Stanley says he had some errands to run before they left on tour, and asked his brother David to take his shift. He says he was at a Memphis restaurant with a woman when he had a sudden feeling that something was wrong and raced back to the mansion.

But according to Dick Grob, Elvis' chief of security, David Stanley admitted that he and his brother had been partying with women all night at a nearby motel, and were passed out when Elvis died. Elvis' personal physician, George Nichopoulos, "Dr. Nick," repeated the allegations in his own book.

David Stanley, the youngest of the three brothers, insists the interview with Grob never happened.

Rick Stanley acknowledges having taken drugs the night before, but he says he was sober when he left Graceland that morning. Even if he had been there, he doubts it would have made a difference.

"Well, if everybody would have done what they should've, we'd have got in the guy's face a long time ago, ALL of us, and done a — what do they call it now where you set them down? intervention? — and left," he says. "But that didn't happen."


After Elvis' funeral, Stanley drifted to California, then eventually made his way to Fort Walton Beach, Fla., where Robyn's family had moved.

It was there, in a little storefront church on Oct. 16, 1977, that he says he had his "Damascus road experience." His hands were shaking when he stood up to give his first public testimony, but the core of his life's message was already firmly in place.

Louisiana evangelist Moody Adams heard about Stanley's conversion and asked him to speak at a revival he was holding in Pearl, Miss. The July 2, 1978, event was in a high school football stadium where Stanley says Elvis had once played.

When he arrived, police were directing traffic, and people were waving signs — only this time, it was for him.

"And I realized at that minute why I went through everything I did as a child and a teenager," he wrote in his 1986 book, "The Touch of Two Kings."

Stanley and Moye married in September 1978. Two years later, the Rev. W.A. Criswell, founder of Dallas' Criswell College and a former two-term president of the Southern Baptist Convention, offered to put the young evangelist through school.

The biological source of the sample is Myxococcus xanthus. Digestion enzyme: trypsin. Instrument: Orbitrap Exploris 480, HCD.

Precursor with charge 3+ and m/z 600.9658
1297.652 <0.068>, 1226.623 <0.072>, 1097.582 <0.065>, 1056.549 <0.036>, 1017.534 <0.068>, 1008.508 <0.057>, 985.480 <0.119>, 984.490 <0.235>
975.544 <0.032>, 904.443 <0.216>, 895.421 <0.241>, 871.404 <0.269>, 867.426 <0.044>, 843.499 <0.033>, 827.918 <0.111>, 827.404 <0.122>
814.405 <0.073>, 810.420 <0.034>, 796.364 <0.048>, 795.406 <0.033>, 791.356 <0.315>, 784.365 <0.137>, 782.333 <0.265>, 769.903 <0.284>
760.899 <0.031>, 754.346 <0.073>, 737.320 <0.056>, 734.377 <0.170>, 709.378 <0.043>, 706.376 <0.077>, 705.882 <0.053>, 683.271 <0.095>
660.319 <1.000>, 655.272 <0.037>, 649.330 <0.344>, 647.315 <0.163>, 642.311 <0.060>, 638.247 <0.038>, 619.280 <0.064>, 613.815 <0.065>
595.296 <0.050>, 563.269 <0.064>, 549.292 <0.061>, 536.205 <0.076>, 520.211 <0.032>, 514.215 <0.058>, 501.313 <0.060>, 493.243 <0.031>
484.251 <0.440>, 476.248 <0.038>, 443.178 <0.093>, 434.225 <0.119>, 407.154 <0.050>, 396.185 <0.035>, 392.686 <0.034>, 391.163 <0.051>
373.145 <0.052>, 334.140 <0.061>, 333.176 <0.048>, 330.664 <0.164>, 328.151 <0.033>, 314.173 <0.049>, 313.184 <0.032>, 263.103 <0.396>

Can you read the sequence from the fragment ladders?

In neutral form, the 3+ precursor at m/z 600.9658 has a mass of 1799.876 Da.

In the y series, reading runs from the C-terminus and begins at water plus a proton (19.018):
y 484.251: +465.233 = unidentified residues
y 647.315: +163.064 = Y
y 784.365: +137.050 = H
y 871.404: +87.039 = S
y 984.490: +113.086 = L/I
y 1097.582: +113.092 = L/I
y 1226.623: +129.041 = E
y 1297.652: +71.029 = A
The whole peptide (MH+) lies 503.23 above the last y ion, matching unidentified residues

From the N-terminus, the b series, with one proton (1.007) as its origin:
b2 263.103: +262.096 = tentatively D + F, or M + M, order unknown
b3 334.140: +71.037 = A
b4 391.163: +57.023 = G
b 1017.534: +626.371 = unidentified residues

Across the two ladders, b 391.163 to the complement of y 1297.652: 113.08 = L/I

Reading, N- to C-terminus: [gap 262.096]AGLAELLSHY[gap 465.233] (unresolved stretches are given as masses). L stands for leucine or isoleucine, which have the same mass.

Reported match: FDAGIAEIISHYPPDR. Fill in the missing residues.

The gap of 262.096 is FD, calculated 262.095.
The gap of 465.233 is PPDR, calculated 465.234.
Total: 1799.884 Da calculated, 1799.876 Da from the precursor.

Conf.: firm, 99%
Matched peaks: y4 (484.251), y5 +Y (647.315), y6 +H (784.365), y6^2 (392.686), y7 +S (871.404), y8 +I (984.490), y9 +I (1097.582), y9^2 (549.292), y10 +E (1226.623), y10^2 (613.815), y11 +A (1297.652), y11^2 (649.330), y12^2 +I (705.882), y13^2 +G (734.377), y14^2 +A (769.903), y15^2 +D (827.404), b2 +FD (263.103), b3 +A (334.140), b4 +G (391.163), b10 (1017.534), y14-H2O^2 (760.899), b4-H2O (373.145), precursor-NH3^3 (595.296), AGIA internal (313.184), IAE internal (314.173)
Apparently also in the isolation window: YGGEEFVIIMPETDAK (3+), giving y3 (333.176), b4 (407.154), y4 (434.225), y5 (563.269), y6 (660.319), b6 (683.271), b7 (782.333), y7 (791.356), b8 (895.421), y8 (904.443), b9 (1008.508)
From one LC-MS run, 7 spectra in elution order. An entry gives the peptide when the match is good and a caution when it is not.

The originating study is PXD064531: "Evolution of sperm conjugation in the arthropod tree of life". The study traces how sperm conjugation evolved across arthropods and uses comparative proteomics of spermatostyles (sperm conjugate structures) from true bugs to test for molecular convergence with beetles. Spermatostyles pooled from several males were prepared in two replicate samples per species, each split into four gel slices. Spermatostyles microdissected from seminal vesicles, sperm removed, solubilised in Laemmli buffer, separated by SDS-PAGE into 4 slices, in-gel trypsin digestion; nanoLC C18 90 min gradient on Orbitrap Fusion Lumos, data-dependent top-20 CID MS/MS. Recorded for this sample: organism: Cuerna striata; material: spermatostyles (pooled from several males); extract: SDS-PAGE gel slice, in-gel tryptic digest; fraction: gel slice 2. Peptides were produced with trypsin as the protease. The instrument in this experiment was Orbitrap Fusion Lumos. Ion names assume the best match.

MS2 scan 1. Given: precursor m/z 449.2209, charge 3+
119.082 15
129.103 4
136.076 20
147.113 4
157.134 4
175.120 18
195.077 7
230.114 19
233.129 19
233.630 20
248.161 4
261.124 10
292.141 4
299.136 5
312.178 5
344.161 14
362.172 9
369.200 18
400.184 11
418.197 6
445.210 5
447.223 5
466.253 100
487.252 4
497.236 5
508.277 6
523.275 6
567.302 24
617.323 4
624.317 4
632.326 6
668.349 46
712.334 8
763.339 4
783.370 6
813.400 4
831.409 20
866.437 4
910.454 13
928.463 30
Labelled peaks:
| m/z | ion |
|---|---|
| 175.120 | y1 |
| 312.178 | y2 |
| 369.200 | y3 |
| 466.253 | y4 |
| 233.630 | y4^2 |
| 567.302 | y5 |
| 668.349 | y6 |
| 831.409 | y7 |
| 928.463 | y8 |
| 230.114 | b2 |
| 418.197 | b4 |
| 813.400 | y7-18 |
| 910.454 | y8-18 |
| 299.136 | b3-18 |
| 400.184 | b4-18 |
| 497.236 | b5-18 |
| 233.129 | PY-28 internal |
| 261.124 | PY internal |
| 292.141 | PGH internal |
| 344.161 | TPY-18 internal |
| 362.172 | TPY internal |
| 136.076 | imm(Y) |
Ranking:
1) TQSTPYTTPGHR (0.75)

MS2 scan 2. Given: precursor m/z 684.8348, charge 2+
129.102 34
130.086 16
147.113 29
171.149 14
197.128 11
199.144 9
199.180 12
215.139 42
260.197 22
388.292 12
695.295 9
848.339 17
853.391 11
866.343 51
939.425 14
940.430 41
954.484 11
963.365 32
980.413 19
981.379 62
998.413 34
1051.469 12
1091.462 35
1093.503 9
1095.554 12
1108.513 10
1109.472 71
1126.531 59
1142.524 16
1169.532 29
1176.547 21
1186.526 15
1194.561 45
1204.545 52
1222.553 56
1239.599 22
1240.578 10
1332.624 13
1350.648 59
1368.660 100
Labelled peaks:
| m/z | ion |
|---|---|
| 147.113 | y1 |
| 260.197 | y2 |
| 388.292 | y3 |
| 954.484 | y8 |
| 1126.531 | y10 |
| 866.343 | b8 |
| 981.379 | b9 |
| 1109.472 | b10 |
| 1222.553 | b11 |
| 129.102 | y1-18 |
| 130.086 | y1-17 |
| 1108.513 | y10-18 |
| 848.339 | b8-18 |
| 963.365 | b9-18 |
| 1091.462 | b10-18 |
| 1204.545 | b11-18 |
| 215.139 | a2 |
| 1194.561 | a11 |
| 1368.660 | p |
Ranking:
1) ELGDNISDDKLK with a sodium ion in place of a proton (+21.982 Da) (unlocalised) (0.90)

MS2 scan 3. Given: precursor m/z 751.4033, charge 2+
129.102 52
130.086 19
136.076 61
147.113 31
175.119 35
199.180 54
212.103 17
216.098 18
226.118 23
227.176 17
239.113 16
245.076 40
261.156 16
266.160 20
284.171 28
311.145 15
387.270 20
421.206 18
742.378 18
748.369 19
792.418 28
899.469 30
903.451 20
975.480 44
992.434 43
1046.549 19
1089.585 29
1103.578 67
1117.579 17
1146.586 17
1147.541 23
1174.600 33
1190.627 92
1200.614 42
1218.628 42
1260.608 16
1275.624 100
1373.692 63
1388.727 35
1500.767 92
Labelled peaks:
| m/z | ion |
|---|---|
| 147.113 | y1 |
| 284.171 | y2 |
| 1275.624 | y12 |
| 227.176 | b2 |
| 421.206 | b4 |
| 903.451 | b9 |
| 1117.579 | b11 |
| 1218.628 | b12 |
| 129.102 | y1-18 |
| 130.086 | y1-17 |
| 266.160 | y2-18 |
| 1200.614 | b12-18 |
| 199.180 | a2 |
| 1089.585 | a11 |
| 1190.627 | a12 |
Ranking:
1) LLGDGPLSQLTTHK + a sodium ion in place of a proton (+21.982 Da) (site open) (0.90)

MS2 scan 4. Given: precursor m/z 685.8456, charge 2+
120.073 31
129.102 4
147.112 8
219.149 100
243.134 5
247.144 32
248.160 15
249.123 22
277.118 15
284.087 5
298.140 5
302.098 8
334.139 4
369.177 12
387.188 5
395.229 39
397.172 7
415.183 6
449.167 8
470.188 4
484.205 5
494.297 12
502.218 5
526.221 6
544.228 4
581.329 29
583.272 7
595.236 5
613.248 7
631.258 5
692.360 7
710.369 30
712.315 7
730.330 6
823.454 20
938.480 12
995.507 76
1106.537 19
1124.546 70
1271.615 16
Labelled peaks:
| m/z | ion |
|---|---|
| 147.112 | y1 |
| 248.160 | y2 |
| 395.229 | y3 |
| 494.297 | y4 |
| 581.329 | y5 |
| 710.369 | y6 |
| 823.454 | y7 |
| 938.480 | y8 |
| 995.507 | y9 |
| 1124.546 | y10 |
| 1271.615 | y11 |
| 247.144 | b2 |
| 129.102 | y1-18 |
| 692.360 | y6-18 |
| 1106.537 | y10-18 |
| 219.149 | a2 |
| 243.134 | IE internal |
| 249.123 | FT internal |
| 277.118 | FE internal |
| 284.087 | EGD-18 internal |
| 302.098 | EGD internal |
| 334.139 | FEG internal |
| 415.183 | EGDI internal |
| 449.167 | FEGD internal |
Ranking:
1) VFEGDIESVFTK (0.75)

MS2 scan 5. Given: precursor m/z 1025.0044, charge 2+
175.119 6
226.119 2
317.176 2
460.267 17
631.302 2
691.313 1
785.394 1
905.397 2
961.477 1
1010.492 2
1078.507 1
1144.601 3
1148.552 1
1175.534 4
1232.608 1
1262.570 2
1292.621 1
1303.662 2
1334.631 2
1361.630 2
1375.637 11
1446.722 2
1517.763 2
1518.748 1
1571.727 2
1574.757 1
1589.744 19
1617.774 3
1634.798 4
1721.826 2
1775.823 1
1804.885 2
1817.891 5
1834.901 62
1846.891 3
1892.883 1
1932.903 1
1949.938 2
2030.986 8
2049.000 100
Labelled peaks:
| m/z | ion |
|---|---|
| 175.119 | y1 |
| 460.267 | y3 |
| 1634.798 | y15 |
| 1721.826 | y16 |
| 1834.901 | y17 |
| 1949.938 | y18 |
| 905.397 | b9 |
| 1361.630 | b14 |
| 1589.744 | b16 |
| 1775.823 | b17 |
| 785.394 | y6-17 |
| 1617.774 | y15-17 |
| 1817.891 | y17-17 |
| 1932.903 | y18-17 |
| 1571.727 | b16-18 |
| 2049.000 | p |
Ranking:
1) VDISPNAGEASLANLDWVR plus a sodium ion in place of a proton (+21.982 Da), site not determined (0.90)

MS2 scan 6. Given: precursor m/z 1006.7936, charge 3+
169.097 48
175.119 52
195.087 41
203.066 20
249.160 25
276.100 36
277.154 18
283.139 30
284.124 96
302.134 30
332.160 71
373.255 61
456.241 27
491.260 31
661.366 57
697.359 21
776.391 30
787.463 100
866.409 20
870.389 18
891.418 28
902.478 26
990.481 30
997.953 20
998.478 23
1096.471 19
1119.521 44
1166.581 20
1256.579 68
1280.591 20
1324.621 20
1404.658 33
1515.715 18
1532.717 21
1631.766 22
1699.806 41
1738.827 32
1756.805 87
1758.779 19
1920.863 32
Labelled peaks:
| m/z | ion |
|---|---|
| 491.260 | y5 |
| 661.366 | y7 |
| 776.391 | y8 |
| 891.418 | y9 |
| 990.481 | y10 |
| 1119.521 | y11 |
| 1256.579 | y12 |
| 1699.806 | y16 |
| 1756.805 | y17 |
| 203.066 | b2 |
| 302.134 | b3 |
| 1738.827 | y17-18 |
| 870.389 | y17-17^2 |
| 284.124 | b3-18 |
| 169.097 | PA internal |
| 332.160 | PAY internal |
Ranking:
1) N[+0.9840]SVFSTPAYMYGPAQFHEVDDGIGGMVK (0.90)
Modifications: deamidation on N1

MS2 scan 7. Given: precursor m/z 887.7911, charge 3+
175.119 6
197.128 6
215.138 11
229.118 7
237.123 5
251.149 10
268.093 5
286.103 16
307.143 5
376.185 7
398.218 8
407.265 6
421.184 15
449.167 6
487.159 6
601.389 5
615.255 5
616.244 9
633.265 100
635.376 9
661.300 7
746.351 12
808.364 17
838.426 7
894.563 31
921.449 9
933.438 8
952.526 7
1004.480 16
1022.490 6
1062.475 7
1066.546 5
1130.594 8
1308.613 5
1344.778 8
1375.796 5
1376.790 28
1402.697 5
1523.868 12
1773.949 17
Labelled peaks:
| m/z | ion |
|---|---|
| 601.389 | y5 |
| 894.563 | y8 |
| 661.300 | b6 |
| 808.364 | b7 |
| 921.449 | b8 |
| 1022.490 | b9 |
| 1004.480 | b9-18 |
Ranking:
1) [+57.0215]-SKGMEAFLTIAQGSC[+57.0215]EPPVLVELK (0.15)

Stanley and his wife (they have two daughters) live in Niceville, Fla. In the years of his ministry, he says he has visited more than 4,000 churches, and held revivals here and in Europe. He gives a secular stay-off-drugs version of his presentation at about 200 high schools a year.

But there are those who don't buy his tales of his spiritual rebirth.

"The Stanleys, including Ricky, would lie to you with two Bibles in his hand," Marty Lacker, Elvis' friend, former bookkeeper and one of the best men at his wedding, wrote in an e-mail to The Associated Press.

Schilling, Elvis' former manager, would say only that he doesn't "find him consistent."

If he has gotten some things mixed up over the years, Stanley attributes it to faulty memory, the fog of addiction or "adult ADD."

David Stanley — who has co-written a book and made a film about his life with Elvis — says much of the criticism is born of envy.

"The one thing that no one can take away from Ricky Stanley is the fact of the fact that he was Presley's brother," he told the AP in a phone interview.

Rick Stanley says he's willing to accept his portion of the blame for Elvis's death — but not all of it.

"People don't know the guilt I've carried," he says softly. "I'm the guy that was supposed to be there to keep him alive, you know?"


On a crisp October evening, "Brother Rick" arrives in Selma, an old railroad town 30 miles southeast of Raleigh, in the passenger seat of a loaned Cadillac SUV — blue, not pink. About 300 people have come to hear him, triple the usual attendance for a Wednesday evening service — and a blessing.

Stanley does not disappoint.

The lean, 6-foot-3 preacher stalks the altar, snapping his fingers like a hypnotist attempting to awaken a subject from a trance. His sentences are punctuated with words like "buddy," ''man" and "friend," and his Tennessee-tinted baritone occasionally sounds a bit like an Elvis impersonation.

Stanley covers a lot of ground, from the reconciliation with his dying father to allusions to his younger daughter's own drug and alcohol arrests. But the spotlight is on Elvis.

The Elvis of Stanley's sermon is not the bloated, drug-addled one, blue and cold on a Graceland bathroom floor at the age of 42. He's the kind, generous Elvis who gave cars to strangers and welcomed three young boys into his home; the deeply spiritual Elvis who longed for salvation and was terribly wounded by the things the church said about him.

When Elvis died, Stanley says, "I was lost. I was undone. I was unforgiven."

"What do you do when your dream dies before you?" he asks the people staring up at him from the pews. "When everything you've looked to and longed for, your dream dies?"

But somehow, through the haze of drugs and booze and women, he says, God found him.

"And He gave me a heart transplant," he says. "And He put his new spirit within me."

"AMEN!" a man somewhere in the sanctuary shouts.

Before dismissing the crowd, Pastor Terry Dennis asks the ushers to take up an offering for Stanley. They take in about $700.

Stanley says he has never felt "worthy" of the attention. But this is the story God gave him to work with, and he's going to run with it as long as he can.

"I didn't ask for this," he says. "I didn't ask for ministry."


Allen G. Breed is a national writer for The Associated Press, based in Raleigh, N.C. He can be reached at features(at)